639 F2d 309 Musser v. Morton

639 F.2d 309

Virgil L. MUSSER et al., Plaintiffs-Appellants,
Gordon MORTON, Auditor of Medina County, Ohio et al.,

No. 79-3335.

United States Court of Appeals,
Sixth Circuit.

Argued Dec. 10, 1980.
Decided Jan. 21, 1981.

R. Patrick Riley, Peck, Shaffer & Williams, Cincinnati, Ohio, Theodore M. Rowen, Spengler, Nathanson, Heyman, McCarthy & Durfee, Toledo, Ohio, for plaintiffs-appellants.

James R. Unger, Prosecuting Atty., Stark County, Ohio, Loren E. Souers, Jr., Canton, Ohio, for Bowman.

Stephen M. Gabalac, Prosecuting Atty., William E. Schultz, Akron, Ohio, for Poda.

Richard B. Hauser, Huron County Prosecuting Atty., Norwalk, Ohio, for Reed.

R. David Picken, Madison County Prosecutor, London, Ohio, for Weiner.

Jeffrey R. Ingraham, Asst. Prosecuting Atty. of Mercer County, Ohio, Celina, Ohio, for Timmerman.

Nick Batt, Toledo, Ohio, for Reed, Knick, Roderer, Guth, Rymer, Buskman, Myers, Hall, Slater, Sutton, Shaw, Thomas, Olenick, Couladis, Hoffman, Kunkel, Wright, Frank, Walter, Patterson, Beard, Dixon, Bateson, Kanuckle, Smith, Galvin, Canestrard, Timmerman, and Kinsey.

Stephen A. Wolaver, Asst. Prosecuting Atty., Xenia, Ohio, for Shaw.

Arthur M. Elk, Prosecuting Atty., Ashland, Ohio, for Ryland.

David E. Smith, Asst. Prosecuting Atty., Springfield, Ohio, for Glass.

Peter R. Seibel, Prosecuting Atty. of Defiance County, Ohio, Defiance, Ohio, for Linebrink.

John E. Moyer, Prosecuting Atty. of Erie County, Ohio, William E. Didelius, Sandusky, Ohio, for Schweinfurth.

Roger R. Ingraham, Prosecuting Atty., Medina County, Ohio, Medina, Ohio, Thelma L. White, Auditor of Shelby County, Ohio, Sidney, Ohio, William J. Ahrns, Auditor of Henry County, Ohio, Napoleon, Ohio, Kenneth Bell, Auditor of Columbiana County, Ohio, Lisbon, Ohio, William Krimbell, Auditor of Crawford County, Ohio, Bucyrus, Ohio, James H. Hoover, Auditor of Jackson County, Ohio, Jackson, Ohio, for defendants-appellees.

Before WEICK, and MERRITT, Circuit Judges, and PHILLIPS, Senior Circuit Judge.

MERRITT, Circuit Judge.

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Plaintiffs, who are local legislative officials elected or re-elected in 1974 as county commissioners in Ohio, claim that a state constitutional provision that creates a pay differential between them and persons elected or re-elected in 1976 violates their federal equal protection rights. Under the provision they receive less pay than officials elected two years later. They seek the compensation allegedly due them as well as injunctive and declaratory relief. The District Court denied their motion for summary judgment and granted defendants' motion.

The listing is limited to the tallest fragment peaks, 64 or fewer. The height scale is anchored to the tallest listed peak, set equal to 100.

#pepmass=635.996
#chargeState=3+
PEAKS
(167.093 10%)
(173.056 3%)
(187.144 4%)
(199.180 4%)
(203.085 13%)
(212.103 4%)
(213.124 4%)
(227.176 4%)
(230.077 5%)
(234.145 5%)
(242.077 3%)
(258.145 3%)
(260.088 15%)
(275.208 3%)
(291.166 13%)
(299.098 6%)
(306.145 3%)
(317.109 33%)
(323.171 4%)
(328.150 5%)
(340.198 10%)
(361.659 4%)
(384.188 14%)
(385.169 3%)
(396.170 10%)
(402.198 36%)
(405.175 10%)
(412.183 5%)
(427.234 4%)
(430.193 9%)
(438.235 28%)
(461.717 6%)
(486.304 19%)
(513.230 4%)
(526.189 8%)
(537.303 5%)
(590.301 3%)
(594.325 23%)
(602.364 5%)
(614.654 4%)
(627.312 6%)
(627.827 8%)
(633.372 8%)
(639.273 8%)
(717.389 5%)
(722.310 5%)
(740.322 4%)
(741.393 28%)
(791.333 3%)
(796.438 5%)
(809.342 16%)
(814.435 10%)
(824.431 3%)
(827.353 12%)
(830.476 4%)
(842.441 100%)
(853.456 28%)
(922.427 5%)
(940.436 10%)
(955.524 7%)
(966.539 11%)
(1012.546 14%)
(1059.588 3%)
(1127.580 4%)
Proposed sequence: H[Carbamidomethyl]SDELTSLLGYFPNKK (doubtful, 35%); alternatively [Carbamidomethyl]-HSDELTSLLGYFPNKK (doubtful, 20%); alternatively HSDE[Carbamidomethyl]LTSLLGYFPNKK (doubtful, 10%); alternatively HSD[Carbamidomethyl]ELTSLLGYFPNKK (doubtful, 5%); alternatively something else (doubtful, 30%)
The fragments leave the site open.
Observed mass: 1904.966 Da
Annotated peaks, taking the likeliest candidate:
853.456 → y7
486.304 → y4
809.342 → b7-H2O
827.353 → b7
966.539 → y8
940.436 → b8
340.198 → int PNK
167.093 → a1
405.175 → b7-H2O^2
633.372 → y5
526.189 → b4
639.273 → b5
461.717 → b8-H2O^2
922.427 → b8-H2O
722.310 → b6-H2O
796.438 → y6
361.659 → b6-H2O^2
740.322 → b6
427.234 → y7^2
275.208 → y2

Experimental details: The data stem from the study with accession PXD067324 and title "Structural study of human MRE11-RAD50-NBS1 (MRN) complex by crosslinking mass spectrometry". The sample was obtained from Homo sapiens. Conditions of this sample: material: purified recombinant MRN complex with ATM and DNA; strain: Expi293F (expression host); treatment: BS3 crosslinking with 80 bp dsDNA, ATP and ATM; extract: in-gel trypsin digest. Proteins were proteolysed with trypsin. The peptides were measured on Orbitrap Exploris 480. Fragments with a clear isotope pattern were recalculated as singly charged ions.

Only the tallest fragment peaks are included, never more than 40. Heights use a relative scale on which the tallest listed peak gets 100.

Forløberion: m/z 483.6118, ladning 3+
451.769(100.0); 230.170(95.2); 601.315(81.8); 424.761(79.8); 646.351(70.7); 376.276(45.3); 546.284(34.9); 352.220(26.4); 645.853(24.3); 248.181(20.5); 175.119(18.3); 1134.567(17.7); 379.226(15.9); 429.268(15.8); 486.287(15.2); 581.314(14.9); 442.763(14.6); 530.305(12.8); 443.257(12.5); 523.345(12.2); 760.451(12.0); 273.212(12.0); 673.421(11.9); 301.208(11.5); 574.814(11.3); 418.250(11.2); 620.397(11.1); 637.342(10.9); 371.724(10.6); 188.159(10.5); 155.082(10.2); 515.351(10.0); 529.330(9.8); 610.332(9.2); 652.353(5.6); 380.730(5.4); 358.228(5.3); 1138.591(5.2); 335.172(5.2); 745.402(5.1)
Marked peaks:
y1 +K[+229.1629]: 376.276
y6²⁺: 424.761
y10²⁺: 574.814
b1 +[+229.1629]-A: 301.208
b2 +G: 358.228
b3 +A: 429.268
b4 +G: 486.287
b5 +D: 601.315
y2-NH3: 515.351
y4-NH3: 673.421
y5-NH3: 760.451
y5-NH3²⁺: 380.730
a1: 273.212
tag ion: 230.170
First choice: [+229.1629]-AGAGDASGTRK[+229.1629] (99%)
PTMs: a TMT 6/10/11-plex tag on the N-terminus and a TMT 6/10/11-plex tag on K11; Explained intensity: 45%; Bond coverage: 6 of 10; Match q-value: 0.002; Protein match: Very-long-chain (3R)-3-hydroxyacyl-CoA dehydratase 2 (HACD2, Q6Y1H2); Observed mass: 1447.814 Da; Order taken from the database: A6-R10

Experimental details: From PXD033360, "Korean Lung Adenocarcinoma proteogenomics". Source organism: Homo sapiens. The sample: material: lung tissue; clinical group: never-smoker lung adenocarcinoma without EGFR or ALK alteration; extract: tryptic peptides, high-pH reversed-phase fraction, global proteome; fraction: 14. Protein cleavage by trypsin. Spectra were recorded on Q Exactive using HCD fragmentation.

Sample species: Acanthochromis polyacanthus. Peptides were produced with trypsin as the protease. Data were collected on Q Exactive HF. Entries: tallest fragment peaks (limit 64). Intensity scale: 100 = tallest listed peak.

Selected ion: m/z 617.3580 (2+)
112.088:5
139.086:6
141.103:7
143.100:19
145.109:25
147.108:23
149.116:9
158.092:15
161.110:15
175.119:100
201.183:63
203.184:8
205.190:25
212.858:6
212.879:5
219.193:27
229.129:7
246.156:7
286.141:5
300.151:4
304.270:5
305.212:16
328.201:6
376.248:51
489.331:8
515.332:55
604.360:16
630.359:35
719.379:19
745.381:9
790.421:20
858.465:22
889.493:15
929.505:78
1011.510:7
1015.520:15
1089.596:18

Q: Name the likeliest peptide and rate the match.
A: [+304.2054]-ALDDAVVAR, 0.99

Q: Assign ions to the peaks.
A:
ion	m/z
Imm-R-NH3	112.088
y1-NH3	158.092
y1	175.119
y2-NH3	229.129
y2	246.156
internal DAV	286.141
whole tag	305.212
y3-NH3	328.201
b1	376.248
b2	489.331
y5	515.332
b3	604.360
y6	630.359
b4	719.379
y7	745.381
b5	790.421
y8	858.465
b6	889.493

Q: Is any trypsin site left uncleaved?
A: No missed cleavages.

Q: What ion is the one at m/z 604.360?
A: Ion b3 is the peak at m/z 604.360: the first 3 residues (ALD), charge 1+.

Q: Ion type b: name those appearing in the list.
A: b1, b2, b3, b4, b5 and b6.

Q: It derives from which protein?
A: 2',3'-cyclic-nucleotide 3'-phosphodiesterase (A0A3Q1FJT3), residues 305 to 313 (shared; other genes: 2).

The salary structure of county commissioners is subject to Article II, Section 20 of the Ohio Constitution, which provides that "(t)he General Assembly ... shall fix ... the compensation of all officers; but no change therein shall affect the salary of any officer during his existing term, unless the office be abolished." This provision prevents raising or lowering the pay of commissioners during their term of office.


Commissioners are elected to staggered four-year terms. In November 1976, midway through plaintiffs' terms, the Ohio General Assembly granted the commissioners a pay raise. The raise affected commissioners who had just been elected to take office in January 1977, but because of the constitutional provision it did not affect plaintiffs at that time. The raise would affect them only if they were re-elected in 1978. They argue that the distinction between them and the commissioners elected in 1976 is irrational.


In a decision involving a similar constitutional provision affecting common pleas judges, the Supreme Court of Ohio justified the rule on three grounds:


The purpose of the (rule) is to make sure (1) that the judge and the electorate are advised before he is appointed or elected what his compensation will be, with the assurance that it cannot be changed by the Legislature during the term; (2) that the judge is precluded from using his personal influence or official action to have the Legislature increase his salary; and (3) that at the same time he is protected against the Legislature and the people from decreasing his compensation after his term begins.


State v. Guckenberger, 139 Ohio St. 273, 278, 39 N.E.2d 840, 843 (1942). These justifications apply in this case. They supply a rational basis for the distinctions the constitutional provision creates.


Accordingly, the judgment of the District Court is affirmed.